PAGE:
Former Secretary of State Mike Pompeo opined on the current U.S. position following the Solomon Islands–China agreement signing. He stated on April 22, “It doesn’t seem like we really stood up for the things that matter most to the United States,” according to Fox News.
Pompeo said China does not respect the United States because it ignores the Biden administration and continues with its plans to militarize the Solomon Islands.
“I don’t think they respect or fear the United States under the leadership of President Biden,” Pompeo replied.
The former secretary of state noted that the agreement between China and the Solomon Islands is a geopolitically vital region because it is close to Australia and New Zealand and the U.S. territories of Guam and the Northern Mariana Islands and not far from Hawaii.
He further explained that China quickly advanced its plans by militarizing the China Sea Islands during the Obama presidency. The agreement with the island nation would allow them to “park” their missile systems and “foreclose” regional trade involving the U.S. and its allies.
“That’s why China is so focused on that.”
In that regard, U.S. Indo-Pacific commander Adm. John C. Aquilino told AP on March 22 that China became a threat to all nations operating near the South China Sea Islands by establishing military bases with anti-ship and anti-aircraft missile systems, laser and jamming equipment and fighter jets.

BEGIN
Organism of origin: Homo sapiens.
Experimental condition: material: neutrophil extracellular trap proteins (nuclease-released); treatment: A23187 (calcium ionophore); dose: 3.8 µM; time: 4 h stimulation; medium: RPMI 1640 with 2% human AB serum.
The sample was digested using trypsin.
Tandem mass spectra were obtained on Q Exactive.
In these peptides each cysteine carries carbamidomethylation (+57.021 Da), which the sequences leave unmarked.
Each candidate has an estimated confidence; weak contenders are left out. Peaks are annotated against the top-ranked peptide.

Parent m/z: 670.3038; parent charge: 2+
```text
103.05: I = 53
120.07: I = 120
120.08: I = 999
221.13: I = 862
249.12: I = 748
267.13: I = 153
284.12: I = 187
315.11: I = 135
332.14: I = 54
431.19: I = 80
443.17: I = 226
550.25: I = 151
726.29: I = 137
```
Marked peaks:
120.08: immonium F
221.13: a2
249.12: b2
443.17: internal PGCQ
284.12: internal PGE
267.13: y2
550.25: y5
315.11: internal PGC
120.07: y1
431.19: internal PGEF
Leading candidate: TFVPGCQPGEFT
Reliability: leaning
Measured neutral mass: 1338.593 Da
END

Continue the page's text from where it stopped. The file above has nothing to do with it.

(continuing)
“I think over the past 20 years we’ve witnessed the largest military buildup since World War II by the PRC,” Aquilino told The Associated Press in an interview, using the initials of China’s formal name. “They have advanced all their capabilities and that buildup of weaponization is destabilizing to the region.”
Meanwhile, a U.S. delegation led by Kurt Campbell, Indo-Pacific coordinator of the National Security Council, and Daniel Kritenbrink, undersecretary of state for East Asian and Pacific affairs, arrived in the Solomon Islands on April 22. According to AP, their mission was to alert Prime Minister Manasseh Sogavare on how harmful it would be for the region if China were to establish a military base there. However, Sogavare went ahead and signed the agreement with China.
During the visit, U.S. officials discussed plans to reopen an embassy in the capital, Honiara, which has been closed since 1993, as a strategy to increase their presence in the island nation.